Deleting lad-culture from Campus

In light of the scandalous Warwick University group chat, Rachel Hains questions the university's response and the potential impact on campuses throughout the country.

It is a truth universally acknowledged that the phrase ‘boys will be boys’ is long outdated. Ask anybody and you shall see the eye roll, and the exasperation on their faces at the idea that ‘lad culture’ is still an excusable and acceptable part of society. However, considering Warwick University’s recent decision to not expel members of a severely racist, misogynistic, paedophilic and sexually abusive group chat – this is clearly still a prominent issue.

The Facebook group chat was first reported last summer by Warwick student newspaper The Boar. Three formal complaints were made and 98 screenshots of the group chat were submitted to the university as evidence. As a result, 11 students were temporarily suspended, however, four students have since had their suspension lifted. In a letter, seen by the BBC, a university official apologised for not informing students of the appeal’s outcome sooner – citing “my delayed summer break”.

As India-Mae (a History student) said in a recent interview with the Warwick Tab, “It’s clear I’ve been assuming the best of people. I am tired of men upholding a sexist culture which prioritises their sick sense of humour over the safety and wellbeing of women”. She also claims that “The onus is on men at Warwick to check each other – you need to hold each other accountable” and I could not agree more. It can not, and should not, only be up to women to ensure their own safety. In this modern day and age, everyone should be proactively trying to improve the society in which we live.

As Jemima (a first-year student) rightly pointed out to The Tab, “The most shocking thing […] is that people are defending it […] If you defend the words these grown men have used as simply them exercising their ‘freedom of speech’, you are being complicit in their misogyny, racism and antisemitism – you are part of the problem.” How can anyone rightly support the students responsible? Many of the comments in the group chat call for members to supposedly rape fellow students as they are ‘calling for it’. Horrifyingly, there are also lewd comments depicting one member’s relationship with an underage student.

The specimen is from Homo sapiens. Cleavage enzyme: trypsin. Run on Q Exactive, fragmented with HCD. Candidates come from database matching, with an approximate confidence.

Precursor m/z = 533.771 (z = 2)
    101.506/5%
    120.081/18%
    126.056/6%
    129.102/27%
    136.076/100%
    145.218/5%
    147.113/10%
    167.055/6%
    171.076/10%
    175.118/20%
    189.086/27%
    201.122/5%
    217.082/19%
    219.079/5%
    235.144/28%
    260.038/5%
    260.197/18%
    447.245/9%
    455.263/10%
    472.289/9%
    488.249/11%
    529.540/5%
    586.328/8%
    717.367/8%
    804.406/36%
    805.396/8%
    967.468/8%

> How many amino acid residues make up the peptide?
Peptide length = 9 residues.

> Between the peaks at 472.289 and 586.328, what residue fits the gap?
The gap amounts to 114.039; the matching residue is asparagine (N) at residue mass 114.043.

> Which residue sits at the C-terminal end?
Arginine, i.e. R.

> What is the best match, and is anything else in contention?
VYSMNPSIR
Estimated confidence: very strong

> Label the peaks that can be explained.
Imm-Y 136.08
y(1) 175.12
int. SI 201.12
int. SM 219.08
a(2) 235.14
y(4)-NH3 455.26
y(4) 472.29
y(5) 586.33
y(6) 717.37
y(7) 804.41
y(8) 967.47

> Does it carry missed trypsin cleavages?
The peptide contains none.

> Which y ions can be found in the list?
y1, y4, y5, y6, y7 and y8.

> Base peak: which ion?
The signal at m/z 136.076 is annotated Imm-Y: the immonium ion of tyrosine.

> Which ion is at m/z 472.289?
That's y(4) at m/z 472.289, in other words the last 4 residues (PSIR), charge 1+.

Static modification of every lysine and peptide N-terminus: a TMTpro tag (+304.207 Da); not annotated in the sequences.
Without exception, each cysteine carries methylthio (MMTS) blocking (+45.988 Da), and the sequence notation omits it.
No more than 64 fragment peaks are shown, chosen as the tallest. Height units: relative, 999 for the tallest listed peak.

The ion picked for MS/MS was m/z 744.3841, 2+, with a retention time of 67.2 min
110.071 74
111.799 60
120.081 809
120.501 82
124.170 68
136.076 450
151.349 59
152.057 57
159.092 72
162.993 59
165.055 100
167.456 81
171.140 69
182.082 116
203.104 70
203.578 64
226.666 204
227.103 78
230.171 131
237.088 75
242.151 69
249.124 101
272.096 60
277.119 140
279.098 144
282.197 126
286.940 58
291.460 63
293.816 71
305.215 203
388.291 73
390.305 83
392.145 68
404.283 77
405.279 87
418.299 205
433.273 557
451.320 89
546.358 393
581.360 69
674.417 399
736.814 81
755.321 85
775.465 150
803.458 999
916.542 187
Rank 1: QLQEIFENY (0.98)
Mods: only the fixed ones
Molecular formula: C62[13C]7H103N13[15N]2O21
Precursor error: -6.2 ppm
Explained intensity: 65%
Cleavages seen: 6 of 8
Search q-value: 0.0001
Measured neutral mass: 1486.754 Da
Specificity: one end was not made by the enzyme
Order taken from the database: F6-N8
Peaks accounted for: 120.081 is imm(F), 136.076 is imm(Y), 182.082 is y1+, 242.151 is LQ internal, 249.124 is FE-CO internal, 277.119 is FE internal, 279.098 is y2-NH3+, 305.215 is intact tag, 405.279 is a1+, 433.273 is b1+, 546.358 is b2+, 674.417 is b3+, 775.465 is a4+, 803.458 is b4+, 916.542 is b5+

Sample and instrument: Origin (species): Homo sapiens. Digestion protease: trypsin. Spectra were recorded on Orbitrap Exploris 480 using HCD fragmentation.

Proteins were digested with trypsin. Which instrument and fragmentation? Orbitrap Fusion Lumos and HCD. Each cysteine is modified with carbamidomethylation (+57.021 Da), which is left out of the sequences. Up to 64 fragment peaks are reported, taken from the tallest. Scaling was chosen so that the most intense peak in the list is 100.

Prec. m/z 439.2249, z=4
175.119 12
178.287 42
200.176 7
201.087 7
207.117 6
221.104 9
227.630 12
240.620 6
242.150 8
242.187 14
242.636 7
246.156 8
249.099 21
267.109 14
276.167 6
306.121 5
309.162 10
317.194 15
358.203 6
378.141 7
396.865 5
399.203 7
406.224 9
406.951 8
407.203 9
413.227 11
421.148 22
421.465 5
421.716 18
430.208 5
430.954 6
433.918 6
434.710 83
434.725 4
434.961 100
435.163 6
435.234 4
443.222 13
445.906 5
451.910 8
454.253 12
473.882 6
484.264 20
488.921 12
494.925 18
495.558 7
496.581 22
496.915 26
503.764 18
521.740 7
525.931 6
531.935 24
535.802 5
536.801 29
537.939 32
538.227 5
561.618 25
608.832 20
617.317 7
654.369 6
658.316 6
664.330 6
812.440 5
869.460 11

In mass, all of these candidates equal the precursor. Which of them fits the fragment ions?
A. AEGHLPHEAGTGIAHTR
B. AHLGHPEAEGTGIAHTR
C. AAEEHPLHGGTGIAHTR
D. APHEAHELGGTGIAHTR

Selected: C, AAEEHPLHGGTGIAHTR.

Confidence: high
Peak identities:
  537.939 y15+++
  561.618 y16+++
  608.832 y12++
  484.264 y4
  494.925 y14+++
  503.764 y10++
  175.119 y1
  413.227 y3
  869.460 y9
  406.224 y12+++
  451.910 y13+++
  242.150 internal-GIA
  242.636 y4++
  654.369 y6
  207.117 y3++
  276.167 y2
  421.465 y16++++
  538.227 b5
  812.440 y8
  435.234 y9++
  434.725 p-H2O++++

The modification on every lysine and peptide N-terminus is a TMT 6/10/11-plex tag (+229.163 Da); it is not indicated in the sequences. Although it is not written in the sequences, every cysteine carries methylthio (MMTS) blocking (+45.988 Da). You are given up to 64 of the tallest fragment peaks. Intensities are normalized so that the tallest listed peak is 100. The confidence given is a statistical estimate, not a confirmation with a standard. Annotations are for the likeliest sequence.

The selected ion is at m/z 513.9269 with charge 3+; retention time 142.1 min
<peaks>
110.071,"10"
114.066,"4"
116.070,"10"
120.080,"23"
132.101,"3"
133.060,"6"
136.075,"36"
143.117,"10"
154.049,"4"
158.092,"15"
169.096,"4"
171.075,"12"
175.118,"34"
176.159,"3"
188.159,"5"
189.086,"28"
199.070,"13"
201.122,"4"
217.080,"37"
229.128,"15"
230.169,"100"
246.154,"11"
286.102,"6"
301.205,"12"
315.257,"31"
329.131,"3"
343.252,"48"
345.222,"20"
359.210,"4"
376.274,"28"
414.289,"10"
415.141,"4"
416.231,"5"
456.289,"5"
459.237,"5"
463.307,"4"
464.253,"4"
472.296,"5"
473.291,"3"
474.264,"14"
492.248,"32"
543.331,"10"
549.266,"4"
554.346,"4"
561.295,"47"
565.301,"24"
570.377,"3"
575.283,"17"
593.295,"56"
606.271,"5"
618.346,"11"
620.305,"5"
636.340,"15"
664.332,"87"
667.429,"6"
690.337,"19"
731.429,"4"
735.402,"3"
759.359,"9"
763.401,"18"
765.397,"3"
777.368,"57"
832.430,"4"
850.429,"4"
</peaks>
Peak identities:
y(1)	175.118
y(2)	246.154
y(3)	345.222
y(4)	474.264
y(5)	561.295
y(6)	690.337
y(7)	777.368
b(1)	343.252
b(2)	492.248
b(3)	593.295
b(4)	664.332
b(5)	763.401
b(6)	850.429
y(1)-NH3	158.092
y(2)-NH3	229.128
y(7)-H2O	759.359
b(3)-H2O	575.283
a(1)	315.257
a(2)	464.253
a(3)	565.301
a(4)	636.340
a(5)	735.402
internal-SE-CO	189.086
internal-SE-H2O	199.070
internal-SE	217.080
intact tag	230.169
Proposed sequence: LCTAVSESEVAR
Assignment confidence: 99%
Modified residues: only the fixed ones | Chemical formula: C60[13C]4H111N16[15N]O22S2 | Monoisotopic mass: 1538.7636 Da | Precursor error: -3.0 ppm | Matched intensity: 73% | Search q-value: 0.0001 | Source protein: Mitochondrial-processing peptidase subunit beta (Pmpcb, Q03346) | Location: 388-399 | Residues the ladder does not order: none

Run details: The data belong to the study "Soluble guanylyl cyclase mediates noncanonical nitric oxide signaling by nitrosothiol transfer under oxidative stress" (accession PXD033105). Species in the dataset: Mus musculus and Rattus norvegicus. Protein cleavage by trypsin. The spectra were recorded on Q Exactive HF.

Just glimpsing some of the comments people have shared online is enough to make anyone’s blood boil. Worse than this is the fear it strikes into students like myself, to think this kind of behaviour is allowed. University is supposed to be a safe space. Yet, the harrowing truth is that, as a comment journalist, I find myself repeatedly questioning the principals on which this country runs and views universities. Students at Warwick are calling out their student media for failing to cover this issue, and their reluctance to start any kind of public discussion about the threat this poses for students on campus. One Facebook post from a Warwick student (who shall remain anonymous), states how appalled and confused they are by the university’s decision to re-instate these students despite the risk they pose to other students, particularly female.

One small positive is that Warwick SU has released a statement stating: “The SU condemns the content of these messages […] in the strongest possible terms”. The SU has been supporting the victims and promises to continue to do so. However, this is not enough – not when the perpetrators have reportedly created a second group chat, in which they have made it clear they are not sorry for their actions, and would ‘do it all again’. The University needs to take more decisive action to reassure students, and to make it clear that behaviour such as this will not be tolerated.

It is a basic, fundamental human right to be safe. To not fear threat or harm. Why is it then, that universities can not seem to be able to understand this? How many Ph.D.’s does someone need before they realise this kind of behaviour is unacceptable? If this were happening here, at Royal Holloway, we would be outraged that these students are allowed anywhere near the campus, let alone back into classes. As Nikola Tesla argued, “If hate could be turned into electricity, it would light up the whole world” and right now, Warwick is shining pretty brightly.